Lamb Watch Offers Hands-On Experience for Students

Graduate student Melanie Hays feeds milk to a newborn lamb.
Photo by Lauren Husband

Graduate student Melanie Hays feeds milk to a newborn lamb.

Jason Apple's Sheep Production class allows students the opportunity to step out of the classroom and into a real world farming and veterinary situation. During lamb watch, all students in this class are required to observe and assist in the birth process of a lamb.

"There are two reasons we do this," said Apple. "First is to give them experience that the majority of students have never had. The large majority of students have never really been around small ruminants. It's also good to have students there to assist. Lambs don't always present themselves normally."

Each year, dozens of sheep are scheduled to lamb consecutively in the spring, which makes this opportunity available to students every single spring semester.

While on lamb watch, the students are required to show up periodically between 6 p.m. and 6 a.m., preferably at two hour intervals; 6 p.m., 8 p.m., 10 p.m., sometimes midnight, and then again at 6 a.m.. They are responsible for checking the newborn's naval, making sure the newborn is dry, breathing, and nursing appropriately, and identifying the lamb with its mother.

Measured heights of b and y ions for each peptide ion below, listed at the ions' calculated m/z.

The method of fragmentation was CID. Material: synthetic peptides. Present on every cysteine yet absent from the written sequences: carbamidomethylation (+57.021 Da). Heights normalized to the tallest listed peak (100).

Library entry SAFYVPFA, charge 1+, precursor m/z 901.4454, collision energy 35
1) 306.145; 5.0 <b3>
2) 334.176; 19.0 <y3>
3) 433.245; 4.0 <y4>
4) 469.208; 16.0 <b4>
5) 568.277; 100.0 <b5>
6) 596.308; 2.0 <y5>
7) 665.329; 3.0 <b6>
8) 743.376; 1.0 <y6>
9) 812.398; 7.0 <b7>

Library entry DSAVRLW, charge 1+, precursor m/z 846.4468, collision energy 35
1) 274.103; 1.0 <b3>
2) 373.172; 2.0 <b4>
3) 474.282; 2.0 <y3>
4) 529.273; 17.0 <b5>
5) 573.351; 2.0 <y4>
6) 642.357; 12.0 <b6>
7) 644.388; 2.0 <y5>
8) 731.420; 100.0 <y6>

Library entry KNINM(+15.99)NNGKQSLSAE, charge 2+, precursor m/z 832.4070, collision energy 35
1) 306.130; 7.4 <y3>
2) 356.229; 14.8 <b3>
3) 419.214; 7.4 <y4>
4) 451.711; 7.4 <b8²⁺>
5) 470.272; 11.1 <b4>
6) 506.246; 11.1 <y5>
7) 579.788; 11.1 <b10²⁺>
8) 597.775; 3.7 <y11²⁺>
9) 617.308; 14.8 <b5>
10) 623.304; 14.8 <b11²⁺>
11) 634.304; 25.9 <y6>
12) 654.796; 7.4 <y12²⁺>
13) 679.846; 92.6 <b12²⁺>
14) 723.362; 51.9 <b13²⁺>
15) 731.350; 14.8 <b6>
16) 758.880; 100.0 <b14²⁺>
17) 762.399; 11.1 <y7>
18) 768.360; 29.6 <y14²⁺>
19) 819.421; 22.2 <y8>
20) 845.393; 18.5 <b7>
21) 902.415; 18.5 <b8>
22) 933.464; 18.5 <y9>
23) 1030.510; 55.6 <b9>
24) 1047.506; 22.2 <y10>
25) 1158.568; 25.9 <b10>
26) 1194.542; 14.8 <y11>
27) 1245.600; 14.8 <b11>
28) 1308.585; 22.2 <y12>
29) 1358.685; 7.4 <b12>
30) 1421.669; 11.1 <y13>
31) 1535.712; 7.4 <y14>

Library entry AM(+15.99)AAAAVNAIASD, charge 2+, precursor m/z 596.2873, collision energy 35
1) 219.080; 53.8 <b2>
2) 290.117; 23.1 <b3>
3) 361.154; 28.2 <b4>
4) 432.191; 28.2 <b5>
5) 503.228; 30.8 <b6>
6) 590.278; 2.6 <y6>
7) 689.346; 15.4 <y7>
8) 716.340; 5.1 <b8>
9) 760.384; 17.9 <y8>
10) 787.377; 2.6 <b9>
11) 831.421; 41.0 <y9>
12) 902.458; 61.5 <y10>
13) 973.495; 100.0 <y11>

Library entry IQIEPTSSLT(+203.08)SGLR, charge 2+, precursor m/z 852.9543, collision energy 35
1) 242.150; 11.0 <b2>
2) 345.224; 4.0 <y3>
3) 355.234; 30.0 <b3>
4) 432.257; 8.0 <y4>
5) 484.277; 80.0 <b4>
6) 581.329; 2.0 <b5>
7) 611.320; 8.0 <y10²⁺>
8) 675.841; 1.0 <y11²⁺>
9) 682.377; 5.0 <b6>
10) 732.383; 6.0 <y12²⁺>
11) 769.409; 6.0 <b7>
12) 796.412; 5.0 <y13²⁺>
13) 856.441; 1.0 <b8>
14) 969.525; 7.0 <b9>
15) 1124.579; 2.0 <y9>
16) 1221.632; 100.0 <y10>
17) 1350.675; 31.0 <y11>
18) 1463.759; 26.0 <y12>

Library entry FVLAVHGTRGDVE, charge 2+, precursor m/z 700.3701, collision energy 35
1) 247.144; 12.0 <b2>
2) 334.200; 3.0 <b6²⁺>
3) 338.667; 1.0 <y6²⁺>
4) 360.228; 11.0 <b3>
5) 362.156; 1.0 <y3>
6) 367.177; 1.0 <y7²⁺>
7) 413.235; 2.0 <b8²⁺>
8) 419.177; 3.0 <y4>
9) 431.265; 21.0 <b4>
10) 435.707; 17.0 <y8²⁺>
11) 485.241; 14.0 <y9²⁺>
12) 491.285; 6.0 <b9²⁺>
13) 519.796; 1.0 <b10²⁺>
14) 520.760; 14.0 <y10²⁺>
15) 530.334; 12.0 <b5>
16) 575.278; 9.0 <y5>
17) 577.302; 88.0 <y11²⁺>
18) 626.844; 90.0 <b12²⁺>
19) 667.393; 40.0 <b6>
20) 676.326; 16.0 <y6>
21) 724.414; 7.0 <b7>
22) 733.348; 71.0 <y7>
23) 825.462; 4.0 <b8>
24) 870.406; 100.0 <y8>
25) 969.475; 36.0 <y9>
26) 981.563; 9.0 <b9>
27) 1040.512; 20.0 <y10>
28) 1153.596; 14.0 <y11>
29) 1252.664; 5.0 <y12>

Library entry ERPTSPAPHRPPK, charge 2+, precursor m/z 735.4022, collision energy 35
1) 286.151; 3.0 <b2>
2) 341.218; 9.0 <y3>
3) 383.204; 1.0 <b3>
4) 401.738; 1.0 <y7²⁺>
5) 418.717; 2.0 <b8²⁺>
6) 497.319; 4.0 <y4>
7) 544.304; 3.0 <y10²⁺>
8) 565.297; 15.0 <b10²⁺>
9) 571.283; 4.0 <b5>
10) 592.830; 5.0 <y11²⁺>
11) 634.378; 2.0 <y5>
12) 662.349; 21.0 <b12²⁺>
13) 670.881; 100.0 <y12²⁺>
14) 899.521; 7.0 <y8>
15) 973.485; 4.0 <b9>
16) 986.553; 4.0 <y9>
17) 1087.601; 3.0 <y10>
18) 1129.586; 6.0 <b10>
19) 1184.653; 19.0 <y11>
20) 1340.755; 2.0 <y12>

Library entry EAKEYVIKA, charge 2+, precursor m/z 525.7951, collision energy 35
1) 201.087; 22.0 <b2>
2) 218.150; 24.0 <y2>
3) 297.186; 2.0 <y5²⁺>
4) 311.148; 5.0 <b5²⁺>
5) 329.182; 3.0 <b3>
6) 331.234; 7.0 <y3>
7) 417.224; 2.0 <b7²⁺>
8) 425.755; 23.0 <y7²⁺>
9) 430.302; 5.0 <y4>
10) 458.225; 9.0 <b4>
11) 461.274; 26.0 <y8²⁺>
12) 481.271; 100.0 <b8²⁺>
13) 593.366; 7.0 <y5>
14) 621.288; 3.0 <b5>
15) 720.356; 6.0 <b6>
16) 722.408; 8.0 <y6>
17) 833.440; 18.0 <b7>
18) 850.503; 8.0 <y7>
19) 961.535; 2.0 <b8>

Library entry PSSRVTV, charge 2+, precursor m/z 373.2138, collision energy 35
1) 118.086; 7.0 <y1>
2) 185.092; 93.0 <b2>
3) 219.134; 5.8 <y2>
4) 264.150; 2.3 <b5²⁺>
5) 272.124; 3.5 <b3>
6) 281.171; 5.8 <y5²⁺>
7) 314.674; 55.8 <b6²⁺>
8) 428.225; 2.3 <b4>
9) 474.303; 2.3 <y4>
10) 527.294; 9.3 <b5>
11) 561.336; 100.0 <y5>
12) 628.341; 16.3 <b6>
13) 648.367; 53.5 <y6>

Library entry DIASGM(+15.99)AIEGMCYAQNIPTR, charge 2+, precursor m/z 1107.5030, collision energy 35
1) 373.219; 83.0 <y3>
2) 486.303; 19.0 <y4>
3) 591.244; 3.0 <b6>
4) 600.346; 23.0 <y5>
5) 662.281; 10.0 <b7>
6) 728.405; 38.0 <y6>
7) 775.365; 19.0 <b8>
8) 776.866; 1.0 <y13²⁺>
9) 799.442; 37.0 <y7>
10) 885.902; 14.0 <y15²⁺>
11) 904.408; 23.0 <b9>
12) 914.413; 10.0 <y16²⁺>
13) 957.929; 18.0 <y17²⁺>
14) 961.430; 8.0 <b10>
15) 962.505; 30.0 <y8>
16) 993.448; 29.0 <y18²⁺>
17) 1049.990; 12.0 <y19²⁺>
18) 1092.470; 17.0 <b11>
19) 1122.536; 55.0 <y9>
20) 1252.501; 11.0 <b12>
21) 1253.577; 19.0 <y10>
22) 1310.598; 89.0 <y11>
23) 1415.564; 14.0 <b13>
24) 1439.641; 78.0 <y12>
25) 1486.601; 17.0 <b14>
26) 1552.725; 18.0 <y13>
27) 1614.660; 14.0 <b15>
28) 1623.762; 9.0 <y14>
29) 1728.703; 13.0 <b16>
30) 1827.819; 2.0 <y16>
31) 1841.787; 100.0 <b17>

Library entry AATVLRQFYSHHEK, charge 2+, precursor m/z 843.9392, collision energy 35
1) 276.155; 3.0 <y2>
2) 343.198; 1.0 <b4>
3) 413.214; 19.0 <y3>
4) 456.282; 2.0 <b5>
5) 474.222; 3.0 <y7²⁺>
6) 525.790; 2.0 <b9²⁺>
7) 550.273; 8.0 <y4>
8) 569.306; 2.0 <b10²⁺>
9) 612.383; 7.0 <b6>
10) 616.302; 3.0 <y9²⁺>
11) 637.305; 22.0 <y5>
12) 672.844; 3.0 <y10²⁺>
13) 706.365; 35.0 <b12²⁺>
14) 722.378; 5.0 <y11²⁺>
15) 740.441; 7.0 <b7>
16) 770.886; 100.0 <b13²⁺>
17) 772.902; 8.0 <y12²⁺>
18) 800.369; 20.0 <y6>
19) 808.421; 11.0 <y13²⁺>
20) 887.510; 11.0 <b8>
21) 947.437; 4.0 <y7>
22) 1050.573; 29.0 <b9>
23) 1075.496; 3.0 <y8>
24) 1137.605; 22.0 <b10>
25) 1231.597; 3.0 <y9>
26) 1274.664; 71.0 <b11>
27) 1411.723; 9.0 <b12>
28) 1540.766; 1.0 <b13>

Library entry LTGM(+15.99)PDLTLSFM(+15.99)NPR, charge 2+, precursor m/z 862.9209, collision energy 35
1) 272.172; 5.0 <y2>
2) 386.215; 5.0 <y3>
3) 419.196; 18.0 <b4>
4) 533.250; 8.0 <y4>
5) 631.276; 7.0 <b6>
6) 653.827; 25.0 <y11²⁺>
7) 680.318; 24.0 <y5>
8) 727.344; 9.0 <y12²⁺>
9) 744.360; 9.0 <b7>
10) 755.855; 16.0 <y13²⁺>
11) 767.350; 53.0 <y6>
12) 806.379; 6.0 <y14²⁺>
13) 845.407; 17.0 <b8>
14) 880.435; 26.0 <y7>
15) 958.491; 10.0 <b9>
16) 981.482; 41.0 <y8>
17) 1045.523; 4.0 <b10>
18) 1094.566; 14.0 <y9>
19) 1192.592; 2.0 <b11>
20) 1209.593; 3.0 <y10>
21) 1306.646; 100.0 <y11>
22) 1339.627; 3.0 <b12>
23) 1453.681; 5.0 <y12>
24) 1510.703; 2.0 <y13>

To prepare the students, Apple gives a lesson on obstetrics and outlines what to expect, as well as what he expects from the students.

"They take notes," said Apple. "It's a great experience that gives them an opportunity to be a part of the birth process. Lots of these students dream of being vets and aspire to help, so this is their opportunity to help. Usu- ally in the first week, I spend a lot of time out there helping them out and making sure ev- erything runs smoothly. I don't know if you can really train someone on what to expect, but we do our best. They learn lots of things and we learn lots of things. It's definitely a hands-on class, and each year is a new experience." 


Lauren Husband,
Animal Science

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